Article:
• I for one am actually surprised this hasn't happened yet. Say a worm that infects 20 others then formats the hard drive. Or perhaps break into a botnet (they are not that secure) and wipe some millions of Windows PCs at once. It would not be hard to do, let your Windows get infected, figure out how they control it and go off and get control. Time will tell, but I suspect sooner or later someone is going to do it.

        Yeah but who will notice? Windows is hosed and won't boot? Well, time for a re-install. Honey

    • by owlstead (636356)
      "All this whimy-ass 'botnet' garbage needs to end. We need something that totally kills windows when you get infected. Get the people pissed off enough to force microsoft into doing something."

      Stop nagging and start typing.
      • by nurb432 (527695)
        Sorry, but too much risk. One thing about growing old is you leave that sort of risk taking to the new kids..
  • by shaitand (626655) on Sunday September 17, 2006 @11:19AM (#16124754) Journal
    Either they released the exploit code before the hole was patched or not.
  • ...Is why these exploits and vulnerabilities are labelled "new".

    They aren't new. Maybe they have just been found, but on a product that's been out so long, the exploits have been too (unless of course they were introduced by a fix or update recently). I know it's just improper usage of the English language - kinda like the "new" planets we've found (that have been around for billions of years).

    The problem is, this creates a misconception in the casual user's mind as they think the exploit is new instead o

    • English is known for having more than one meaning for any given word. For example, here's the first two definitions of new [m-w.com] from Merriam-Webster.

      1 : having recently come into existence : RECENT, MODERN
      2 a (1) : having been seen, used, or known for a short time : NOVEL <rice was a new crop for the area> (2) : UNFAMILIAR <visit new places> b : being other than the former or old <a steady flow of new money>

      There's several other definitions for new on the same page.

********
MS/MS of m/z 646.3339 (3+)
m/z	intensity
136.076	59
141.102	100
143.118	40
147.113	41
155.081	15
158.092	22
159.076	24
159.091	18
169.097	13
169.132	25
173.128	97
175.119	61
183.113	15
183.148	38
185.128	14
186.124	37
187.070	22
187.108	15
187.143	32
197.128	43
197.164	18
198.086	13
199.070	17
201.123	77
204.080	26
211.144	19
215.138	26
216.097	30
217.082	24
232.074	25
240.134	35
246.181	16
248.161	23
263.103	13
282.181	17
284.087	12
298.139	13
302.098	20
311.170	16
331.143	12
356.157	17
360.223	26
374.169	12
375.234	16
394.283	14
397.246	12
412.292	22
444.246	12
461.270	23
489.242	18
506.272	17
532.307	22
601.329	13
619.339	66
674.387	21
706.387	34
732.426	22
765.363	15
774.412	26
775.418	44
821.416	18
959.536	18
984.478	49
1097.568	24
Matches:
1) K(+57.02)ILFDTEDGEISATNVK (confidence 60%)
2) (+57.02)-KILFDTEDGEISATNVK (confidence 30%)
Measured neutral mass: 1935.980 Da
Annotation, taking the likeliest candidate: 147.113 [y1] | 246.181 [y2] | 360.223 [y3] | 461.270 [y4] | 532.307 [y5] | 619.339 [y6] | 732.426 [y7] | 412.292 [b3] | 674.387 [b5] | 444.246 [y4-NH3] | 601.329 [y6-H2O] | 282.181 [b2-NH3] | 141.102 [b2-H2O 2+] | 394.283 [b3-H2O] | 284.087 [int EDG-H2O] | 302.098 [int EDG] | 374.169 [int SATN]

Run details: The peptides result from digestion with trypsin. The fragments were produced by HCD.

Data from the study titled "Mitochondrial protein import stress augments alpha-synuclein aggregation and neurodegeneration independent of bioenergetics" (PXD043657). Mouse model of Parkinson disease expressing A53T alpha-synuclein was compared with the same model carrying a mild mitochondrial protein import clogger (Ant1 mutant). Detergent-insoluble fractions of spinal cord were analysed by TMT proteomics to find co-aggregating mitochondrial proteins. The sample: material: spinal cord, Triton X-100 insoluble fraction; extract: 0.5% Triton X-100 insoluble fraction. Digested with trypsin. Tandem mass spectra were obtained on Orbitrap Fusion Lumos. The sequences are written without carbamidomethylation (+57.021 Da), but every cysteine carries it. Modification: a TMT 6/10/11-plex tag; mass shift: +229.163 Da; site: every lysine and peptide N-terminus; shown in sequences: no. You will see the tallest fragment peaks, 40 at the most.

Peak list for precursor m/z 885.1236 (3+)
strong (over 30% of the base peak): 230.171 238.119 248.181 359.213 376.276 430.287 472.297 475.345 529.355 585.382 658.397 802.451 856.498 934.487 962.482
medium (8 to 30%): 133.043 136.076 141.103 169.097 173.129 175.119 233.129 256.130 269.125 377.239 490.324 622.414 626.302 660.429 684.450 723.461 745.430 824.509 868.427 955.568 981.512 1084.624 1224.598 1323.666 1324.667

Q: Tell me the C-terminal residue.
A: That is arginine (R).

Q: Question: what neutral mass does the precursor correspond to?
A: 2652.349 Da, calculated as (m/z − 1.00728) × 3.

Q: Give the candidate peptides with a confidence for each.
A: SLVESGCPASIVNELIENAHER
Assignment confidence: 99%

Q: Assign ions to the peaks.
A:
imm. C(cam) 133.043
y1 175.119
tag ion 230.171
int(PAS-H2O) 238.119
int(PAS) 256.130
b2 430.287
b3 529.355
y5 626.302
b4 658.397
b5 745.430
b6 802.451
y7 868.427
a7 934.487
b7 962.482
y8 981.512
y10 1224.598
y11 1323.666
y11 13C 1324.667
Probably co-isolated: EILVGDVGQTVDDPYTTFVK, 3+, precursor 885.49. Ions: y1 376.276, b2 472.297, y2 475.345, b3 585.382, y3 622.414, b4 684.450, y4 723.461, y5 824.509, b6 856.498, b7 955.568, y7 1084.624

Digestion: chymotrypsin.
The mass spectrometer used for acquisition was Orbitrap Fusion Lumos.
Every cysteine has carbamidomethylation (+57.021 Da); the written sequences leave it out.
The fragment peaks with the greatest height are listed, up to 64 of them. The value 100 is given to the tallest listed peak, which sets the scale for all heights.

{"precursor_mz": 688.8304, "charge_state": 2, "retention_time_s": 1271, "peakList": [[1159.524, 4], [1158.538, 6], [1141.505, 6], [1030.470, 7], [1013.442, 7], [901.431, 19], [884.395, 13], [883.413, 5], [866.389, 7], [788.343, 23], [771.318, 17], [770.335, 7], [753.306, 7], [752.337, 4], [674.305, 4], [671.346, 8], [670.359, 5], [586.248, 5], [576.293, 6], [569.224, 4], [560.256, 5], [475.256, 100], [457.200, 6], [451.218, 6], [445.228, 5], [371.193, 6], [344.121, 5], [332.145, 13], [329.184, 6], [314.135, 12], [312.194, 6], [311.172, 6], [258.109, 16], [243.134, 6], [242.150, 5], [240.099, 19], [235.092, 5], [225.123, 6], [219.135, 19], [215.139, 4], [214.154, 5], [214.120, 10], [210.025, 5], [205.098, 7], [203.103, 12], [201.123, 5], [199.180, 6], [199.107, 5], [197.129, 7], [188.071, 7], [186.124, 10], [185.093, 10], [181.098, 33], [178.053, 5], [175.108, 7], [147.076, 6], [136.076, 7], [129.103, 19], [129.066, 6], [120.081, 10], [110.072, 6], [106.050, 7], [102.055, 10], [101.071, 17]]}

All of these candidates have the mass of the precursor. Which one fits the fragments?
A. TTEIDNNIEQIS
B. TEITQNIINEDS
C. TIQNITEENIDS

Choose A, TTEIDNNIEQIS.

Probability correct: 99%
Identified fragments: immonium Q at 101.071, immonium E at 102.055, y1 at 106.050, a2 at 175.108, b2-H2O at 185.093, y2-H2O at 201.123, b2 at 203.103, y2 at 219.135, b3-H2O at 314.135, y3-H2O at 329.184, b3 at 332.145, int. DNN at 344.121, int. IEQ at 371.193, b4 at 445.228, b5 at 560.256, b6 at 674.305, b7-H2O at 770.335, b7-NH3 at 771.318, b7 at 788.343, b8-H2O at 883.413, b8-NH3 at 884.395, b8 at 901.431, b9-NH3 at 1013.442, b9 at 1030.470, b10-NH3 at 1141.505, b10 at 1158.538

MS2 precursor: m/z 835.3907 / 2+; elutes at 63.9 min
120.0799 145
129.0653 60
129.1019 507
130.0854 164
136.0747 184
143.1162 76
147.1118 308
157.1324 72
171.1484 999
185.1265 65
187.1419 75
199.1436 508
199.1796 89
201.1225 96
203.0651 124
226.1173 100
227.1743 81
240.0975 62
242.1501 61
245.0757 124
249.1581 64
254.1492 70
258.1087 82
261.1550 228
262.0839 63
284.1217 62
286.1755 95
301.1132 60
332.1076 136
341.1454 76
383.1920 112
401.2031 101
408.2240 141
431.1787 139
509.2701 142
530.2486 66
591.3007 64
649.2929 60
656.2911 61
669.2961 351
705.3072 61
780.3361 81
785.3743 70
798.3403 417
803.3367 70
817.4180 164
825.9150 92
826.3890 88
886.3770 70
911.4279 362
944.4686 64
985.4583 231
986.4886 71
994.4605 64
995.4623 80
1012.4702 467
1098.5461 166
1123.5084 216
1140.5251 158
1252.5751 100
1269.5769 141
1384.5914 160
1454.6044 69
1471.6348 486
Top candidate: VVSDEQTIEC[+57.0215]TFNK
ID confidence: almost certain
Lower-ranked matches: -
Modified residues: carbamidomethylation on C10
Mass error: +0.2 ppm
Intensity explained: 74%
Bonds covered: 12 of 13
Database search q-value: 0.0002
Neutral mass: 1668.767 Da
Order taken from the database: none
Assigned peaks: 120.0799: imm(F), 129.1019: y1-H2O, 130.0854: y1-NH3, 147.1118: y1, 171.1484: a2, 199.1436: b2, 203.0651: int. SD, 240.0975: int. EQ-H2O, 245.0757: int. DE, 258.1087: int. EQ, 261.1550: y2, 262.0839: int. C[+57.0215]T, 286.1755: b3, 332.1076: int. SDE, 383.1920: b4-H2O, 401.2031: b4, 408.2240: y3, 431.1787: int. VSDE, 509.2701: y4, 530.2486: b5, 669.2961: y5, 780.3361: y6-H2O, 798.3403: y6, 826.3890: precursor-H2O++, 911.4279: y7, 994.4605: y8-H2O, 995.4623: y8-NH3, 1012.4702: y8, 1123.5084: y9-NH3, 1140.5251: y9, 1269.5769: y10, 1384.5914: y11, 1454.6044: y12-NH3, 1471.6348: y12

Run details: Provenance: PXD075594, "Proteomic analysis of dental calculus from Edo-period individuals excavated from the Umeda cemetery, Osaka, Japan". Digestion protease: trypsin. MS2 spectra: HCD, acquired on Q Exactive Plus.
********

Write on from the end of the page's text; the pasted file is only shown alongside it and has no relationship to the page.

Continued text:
• True - but those are all context based. By definition (whichever you choose) the proper wording would be new(ly) found exploits, et al - as in the definitions you cited, there are modifiers such as "new crop " for the area" and "visit new places" is based off the perspective of who it is targeted towards (visiting New York might be visiting a new place to you, but not to me). The same with "a steady flow of new money" which is also based off the perspective of who the new money is flowing to/from.

        We all kn

  • drive-by takeover

    Yeah homies let's go pop them unsuspecting computer users with da intratubes! Show 'em what bangin' is about.

  • If that's what they're calling a vulnerability that requires user interaction, what would they rate something like a modern day Sapphire or Blaster? Give be a break. It's just another browser hole with exploit code in the wild. Medium severity at best.
  • by Myria (562655) on Sunday September 17, 2006 @07:00PM (#16126667)
    If you look at Firefox security bugs and IE security bugs, you'll see that there are more Firefox bugs than MSIE bugs in the exploit lists. There is, however, a big difference.

    When Microsoft finds a security hole themselves, they don't tell anyone, and they don't release a patch. They fix it in the tree for the next release of the OS. The only time they release a patch is when someone else finds the bug. The reason they do this is because if they release a patch, people will "bindiff" it against the previous version and find what is changed so that they can make exploits to use against unpatched users. You can't realistically "bindiff" XP vs. Vista, so they can obscure their security updates inside Vista.

    Firefox instead will issue patches no matter who finds them. This is why Firefox appears to have more bugs - you always see them get fixed.

    Melissa
  • Plugin for IE (Score:3, Interesting)

    by univgeek (442857) on Sunday September 17, 2006 @11:49PM (#16127758)
    Or whatever they are called.

    Why do people use IE? Mostly because of Intranet sites which server up IE only content and work badly or not-at-all with other browsers. How 'bout an IE plugin which opens only Intranet/trusted sites in IE and opens all else in an external safe browser? Or is this unlikely to be useful?
    • by Verunks (1000826)
      you can use ietab [mozdev.org] to embed ie into firefox and use it when you wish or automatically use it when you go to some sites like windowsupdate or other custom sites
  • IE does not safe anymore.
    why hacker were borned in this world?
    why they do not do anything else than hack?